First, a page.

By Bill Humphrey
If passed, Massachusetts Ballot Question 2, to legalize marijuana, would create more problems than it solves.
By “decriminalizing possession of small amounts of marijuana, the proposal would legitimize the entire marijuana market. Because it would no longer be a criminal offense to buy – and presumably use – marijuana, the entire demand side of the market would become legal, which would probably raise demand.
Some proponents claim legalization would reduce its use, but evidence from states such as California suggests otherwise. When California 12 years ago legalized marijuana, to be sold at designated places by “doctor’s prescription, its use actually rose because purchasing it was no longer a hassle. Question 2 would increase demand, and so Massachusetts suppliers would most likely sell more.
Those who are pro-legalization also often claim that marijuana’s illegality encourages teens and young adults to buy marijuana for the thrill of breaking the law. Under the new policy, however, there would still be many penalties for the under-17 crowd, so it would not make it any less appealing by the law-breaking argument.
Question 2 also transfers possession penalties from criminal charges to civil fines that would be paid to the town or city in which the user was “caught. That’s essentially a weird tax on marijuana that is only collected occasionally. It would not have the same effect that the cigarette tax has on reducing cigarette use and generating revenue.
Those who are opposed to the War on Drugs, and there are certainly reasonable arguments against its continuation, will not see any improvements under this policy, if passed. At a federal level, criminal penalties would still stand, which means DEA agents could still bring down full government force against marijuana buyers or sellers.
Unlike California, we do not have Congressional leaders with enough status in the House to de-fund Homeland Security raids against marijuana in Massachusetts. Furthermore, while the War on Drugs is probably a fairly lost cause in heavily urban areas, passage of Question 2 would increase marijuana dealing and use in the other areas of the state, making it harder for police to do their jobs.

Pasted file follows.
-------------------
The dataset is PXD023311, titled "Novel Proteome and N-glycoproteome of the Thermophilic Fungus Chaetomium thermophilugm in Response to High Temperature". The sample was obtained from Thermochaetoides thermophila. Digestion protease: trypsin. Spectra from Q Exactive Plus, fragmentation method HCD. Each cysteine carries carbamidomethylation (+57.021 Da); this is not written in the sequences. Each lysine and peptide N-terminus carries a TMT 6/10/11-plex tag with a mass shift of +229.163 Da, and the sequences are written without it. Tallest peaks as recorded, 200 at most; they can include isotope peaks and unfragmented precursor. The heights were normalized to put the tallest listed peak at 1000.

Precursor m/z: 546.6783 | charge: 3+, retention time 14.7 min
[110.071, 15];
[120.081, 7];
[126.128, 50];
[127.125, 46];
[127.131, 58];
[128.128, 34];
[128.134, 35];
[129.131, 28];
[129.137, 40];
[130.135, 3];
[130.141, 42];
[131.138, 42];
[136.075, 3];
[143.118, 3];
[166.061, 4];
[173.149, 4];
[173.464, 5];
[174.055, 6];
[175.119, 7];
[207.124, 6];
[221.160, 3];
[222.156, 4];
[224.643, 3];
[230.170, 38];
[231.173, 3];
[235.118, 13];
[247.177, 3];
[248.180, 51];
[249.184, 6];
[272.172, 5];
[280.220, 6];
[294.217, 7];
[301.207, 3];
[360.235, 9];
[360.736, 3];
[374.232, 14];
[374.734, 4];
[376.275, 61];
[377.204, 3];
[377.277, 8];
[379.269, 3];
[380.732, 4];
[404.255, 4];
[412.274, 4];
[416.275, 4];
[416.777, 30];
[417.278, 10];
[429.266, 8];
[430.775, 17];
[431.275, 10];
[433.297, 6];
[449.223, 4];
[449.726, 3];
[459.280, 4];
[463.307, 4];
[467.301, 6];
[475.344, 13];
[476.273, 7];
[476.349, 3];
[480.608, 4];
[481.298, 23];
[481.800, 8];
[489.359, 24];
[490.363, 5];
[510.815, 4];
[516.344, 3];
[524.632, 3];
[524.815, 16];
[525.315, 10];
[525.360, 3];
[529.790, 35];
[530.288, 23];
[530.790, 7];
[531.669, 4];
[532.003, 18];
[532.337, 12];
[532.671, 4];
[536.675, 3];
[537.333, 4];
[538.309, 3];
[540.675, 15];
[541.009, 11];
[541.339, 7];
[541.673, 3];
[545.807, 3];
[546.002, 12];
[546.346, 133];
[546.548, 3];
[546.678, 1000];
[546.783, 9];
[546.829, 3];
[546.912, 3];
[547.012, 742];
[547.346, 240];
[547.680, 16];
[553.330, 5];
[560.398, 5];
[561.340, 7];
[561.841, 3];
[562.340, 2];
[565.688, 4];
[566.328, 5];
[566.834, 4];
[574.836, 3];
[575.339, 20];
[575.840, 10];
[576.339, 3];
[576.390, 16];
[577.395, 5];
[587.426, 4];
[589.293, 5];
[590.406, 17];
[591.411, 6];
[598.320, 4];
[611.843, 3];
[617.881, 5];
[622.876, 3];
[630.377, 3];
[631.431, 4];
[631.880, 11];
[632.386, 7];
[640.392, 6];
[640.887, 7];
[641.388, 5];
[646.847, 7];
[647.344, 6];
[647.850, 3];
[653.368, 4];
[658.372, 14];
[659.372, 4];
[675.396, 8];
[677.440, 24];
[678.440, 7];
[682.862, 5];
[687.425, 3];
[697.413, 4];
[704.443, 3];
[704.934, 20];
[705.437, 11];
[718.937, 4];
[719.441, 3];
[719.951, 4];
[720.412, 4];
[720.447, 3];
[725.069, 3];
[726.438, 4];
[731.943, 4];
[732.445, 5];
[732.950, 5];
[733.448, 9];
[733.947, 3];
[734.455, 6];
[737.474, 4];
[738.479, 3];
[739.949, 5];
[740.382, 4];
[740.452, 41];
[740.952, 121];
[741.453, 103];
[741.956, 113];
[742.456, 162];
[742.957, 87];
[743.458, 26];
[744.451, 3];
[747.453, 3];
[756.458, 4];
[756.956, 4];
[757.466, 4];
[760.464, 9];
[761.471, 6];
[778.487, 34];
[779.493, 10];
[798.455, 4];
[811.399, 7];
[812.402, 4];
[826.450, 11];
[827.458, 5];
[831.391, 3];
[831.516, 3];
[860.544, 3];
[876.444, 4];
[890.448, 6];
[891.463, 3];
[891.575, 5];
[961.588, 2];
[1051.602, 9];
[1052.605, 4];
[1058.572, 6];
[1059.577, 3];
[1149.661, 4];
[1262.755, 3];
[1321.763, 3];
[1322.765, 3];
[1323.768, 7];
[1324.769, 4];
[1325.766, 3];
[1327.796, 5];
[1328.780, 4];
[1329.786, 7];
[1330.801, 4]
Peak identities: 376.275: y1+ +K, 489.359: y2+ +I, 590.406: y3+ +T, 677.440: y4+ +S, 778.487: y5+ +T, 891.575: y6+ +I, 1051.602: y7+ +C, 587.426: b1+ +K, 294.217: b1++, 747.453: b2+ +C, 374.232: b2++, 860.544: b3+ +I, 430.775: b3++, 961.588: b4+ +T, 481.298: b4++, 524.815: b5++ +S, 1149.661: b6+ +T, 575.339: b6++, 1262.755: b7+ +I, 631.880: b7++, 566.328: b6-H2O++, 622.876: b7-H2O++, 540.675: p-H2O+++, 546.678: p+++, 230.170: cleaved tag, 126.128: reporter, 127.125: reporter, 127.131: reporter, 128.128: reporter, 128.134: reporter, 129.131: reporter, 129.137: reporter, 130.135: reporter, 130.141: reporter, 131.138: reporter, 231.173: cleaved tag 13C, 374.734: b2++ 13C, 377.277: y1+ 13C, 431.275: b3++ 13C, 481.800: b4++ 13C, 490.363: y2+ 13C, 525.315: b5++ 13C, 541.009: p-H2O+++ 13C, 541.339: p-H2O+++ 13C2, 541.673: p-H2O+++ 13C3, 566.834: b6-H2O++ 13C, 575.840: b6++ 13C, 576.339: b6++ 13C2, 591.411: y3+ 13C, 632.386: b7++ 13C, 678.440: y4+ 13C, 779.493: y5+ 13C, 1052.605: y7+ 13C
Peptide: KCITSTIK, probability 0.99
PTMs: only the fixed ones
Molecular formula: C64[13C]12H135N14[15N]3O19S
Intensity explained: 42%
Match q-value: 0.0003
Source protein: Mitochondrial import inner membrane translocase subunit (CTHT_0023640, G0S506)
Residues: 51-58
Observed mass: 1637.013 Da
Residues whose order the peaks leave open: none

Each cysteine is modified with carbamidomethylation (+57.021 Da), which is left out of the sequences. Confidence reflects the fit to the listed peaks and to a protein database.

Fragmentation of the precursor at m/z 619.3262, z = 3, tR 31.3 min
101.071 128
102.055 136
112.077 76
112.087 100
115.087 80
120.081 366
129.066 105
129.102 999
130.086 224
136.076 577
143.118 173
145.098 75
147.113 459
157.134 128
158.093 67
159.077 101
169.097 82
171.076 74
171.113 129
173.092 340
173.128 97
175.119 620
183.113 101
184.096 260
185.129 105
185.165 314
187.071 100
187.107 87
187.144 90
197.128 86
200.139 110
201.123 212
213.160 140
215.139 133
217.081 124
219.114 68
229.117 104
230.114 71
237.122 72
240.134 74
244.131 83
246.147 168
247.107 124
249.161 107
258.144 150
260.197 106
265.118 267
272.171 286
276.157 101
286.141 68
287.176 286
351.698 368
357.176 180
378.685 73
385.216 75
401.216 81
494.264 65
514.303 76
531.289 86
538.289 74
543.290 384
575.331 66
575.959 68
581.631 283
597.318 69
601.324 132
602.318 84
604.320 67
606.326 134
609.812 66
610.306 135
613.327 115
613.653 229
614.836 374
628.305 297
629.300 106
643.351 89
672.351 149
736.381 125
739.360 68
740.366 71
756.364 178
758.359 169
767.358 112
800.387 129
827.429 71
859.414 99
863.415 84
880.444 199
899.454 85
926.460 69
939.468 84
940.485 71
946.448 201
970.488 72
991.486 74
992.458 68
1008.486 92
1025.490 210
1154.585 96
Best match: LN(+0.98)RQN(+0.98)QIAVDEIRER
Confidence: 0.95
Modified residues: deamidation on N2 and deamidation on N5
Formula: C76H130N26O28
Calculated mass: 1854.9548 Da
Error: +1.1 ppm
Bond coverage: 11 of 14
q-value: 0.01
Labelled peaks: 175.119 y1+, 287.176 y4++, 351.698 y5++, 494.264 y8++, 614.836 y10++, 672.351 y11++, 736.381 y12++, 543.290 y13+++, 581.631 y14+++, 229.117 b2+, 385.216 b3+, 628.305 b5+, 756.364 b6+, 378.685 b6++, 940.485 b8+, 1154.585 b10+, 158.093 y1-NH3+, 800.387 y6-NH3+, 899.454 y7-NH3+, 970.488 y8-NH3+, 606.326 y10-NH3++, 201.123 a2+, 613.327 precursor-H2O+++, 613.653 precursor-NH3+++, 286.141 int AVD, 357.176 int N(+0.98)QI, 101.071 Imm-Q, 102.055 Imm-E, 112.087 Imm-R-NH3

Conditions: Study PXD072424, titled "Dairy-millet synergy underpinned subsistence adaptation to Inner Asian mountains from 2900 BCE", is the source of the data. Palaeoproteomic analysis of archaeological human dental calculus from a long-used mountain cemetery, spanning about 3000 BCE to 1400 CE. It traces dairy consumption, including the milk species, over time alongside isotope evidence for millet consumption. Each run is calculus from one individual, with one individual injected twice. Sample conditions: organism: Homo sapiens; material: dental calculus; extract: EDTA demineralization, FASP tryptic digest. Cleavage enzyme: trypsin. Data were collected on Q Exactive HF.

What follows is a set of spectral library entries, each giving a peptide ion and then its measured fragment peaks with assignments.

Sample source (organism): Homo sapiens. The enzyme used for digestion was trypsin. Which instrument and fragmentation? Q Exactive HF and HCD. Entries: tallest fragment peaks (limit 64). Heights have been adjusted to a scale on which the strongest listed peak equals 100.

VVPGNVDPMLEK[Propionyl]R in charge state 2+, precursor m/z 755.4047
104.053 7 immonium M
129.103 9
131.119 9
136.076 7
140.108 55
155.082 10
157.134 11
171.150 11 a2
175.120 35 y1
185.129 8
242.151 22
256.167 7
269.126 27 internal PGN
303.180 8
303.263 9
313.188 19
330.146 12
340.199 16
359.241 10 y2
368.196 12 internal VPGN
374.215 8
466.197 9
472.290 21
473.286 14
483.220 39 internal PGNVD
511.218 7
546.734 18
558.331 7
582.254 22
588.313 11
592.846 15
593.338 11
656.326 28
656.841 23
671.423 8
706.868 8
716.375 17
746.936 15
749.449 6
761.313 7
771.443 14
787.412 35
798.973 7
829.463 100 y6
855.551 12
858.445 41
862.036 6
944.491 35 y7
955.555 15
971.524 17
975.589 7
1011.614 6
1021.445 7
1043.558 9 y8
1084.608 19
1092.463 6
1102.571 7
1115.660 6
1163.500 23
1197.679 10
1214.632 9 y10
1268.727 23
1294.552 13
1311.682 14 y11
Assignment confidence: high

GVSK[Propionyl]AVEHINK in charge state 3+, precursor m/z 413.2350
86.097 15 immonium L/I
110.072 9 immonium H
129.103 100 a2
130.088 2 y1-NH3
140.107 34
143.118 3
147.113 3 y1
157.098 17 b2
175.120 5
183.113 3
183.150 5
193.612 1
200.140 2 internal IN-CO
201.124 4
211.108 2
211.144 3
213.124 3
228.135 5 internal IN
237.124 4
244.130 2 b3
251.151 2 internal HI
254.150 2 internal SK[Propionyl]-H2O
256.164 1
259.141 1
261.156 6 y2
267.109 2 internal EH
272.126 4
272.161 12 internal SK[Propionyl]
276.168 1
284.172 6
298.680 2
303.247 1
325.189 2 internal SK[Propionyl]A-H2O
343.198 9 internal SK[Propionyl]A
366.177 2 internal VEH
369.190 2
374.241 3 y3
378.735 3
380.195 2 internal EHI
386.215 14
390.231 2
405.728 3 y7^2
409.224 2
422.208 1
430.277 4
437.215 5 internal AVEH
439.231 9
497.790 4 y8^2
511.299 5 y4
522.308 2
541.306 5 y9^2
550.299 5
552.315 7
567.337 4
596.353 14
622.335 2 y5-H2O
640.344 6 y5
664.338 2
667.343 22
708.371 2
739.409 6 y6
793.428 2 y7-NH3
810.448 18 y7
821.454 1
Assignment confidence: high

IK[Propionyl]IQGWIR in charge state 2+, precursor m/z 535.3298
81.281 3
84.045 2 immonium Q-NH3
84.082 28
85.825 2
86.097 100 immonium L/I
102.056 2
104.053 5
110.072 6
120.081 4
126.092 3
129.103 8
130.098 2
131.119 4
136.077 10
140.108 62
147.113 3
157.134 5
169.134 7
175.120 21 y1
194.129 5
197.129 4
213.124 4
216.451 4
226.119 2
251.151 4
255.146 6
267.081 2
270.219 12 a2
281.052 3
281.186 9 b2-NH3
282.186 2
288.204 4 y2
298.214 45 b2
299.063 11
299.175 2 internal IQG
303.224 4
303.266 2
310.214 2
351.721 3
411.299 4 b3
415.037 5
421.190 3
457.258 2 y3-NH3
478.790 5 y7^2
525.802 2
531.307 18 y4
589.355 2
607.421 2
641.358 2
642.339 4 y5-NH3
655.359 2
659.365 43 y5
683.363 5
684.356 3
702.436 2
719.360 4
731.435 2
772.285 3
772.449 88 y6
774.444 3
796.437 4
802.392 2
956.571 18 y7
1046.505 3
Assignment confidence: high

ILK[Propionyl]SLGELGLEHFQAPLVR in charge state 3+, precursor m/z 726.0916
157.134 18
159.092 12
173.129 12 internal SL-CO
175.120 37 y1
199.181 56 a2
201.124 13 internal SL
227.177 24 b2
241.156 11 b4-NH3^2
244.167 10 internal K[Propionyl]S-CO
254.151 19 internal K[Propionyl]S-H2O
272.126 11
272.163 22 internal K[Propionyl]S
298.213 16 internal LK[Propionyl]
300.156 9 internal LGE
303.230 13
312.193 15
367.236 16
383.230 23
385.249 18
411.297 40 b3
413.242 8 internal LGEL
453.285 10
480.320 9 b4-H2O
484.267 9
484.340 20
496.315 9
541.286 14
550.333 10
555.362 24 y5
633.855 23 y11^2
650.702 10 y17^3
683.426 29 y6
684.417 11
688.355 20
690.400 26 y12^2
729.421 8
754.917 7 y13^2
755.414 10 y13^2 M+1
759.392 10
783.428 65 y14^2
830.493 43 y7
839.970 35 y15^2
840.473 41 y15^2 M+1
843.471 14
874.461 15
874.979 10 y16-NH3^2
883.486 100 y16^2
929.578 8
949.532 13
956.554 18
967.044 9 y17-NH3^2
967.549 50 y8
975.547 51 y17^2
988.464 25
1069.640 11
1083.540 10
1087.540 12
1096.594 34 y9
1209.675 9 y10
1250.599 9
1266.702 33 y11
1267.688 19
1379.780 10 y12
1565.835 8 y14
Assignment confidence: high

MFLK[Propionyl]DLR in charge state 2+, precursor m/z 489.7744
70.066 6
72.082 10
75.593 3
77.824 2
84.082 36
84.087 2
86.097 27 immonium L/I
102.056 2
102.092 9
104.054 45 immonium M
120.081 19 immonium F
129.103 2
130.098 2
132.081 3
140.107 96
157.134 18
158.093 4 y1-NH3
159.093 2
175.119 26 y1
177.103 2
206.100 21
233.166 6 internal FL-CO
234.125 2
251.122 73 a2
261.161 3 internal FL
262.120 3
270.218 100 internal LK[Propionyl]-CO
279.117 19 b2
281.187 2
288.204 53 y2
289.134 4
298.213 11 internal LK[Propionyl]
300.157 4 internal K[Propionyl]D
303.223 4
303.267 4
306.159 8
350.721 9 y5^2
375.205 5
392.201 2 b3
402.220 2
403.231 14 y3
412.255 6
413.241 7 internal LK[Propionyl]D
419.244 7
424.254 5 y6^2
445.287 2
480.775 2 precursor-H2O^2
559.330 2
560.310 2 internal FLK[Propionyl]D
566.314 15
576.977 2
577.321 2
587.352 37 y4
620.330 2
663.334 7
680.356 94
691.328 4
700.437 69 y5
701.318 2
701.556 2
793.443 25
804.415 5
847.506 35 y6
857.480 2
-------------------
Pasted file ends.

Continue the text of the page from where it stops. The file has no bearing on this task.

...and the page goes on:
In suburban and rural areas, given lower overall crime rates, police are compelled to pay more attention to specific violations of the law, so if marijuana sales increased to meet higher demand there, the police force would have more work. Question 2 still keeps threat of arrest and some penalties for marijuana possessors, though criminal penalties against dealers still hold.
Another feature of Question 2 would lift the existing requirement of filing CORI reports for anyone arrested for marijuana possession. The CORI checks are meant to keep dangerous adults away from kids in certain settings. For some reason, proponents of Question 2 think a person who uses marijuana is not dangerous around kids. A CORI violation from marijuana use is rarely the only offense, but it flags the person as a possible menace.
If a person is actually caught for marijuana use and a CORI report is filed, that person was probably already posing a public danger, which would not be the case for the few who quietly use marijuana in the privacy of their homes. A person arrested for marijuana possession may try to sell or offer drugs to minors or endanger people by driving with drugs in their vehicle. There is no reason to lift the CORI report requirement for marijuana possession.
Economically, Question 2 makes little sense. For law enforcement, it makes no sense. Question 2 underestimates a real danger, yet surprisingly the opposition lacks coherence and organization, so it will probably pass. Vote No.